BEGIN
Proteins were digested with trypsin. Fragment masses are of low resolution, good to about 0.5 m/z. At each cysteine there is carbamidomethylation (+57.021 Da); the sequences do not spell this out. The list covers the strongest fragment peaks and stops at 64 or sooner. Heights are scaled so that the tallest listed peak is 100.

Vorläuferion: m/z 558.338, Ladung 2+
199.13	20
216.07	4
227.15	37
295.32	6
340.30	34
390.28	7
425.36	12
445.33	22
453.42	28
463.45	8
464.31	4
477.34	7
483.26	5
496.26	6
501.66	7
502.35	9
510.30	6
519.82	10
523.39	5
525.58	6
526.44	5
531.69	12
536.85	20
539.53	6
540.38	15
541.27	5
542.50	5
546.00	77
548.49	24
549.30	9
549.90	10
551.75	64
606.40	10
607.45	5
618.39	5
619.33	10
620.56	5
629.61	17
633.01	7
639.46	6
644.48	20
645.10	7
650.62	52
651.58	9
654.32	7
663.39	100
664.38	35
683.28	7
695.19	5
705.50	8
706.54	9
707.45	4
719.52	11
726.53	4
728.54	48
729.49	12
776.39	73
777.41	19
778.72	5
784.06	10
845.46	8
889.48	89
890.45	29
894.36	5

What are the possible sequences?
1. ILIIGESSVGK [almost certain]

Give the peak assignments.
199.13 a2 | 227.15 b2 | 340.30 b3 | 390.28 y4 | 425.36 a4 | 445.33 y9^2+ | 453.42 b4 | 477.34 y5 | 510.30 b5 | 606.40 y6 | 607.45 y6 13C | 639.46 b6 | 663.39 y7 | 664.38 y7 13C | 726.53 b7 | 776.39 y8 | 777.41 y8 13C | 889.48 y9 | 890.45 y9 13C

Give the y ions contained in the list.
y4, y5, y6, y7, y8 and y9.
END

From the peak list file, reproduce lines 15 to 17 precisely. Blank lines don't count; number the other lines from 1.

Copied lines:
483.26	5
496.26	6
501.66	7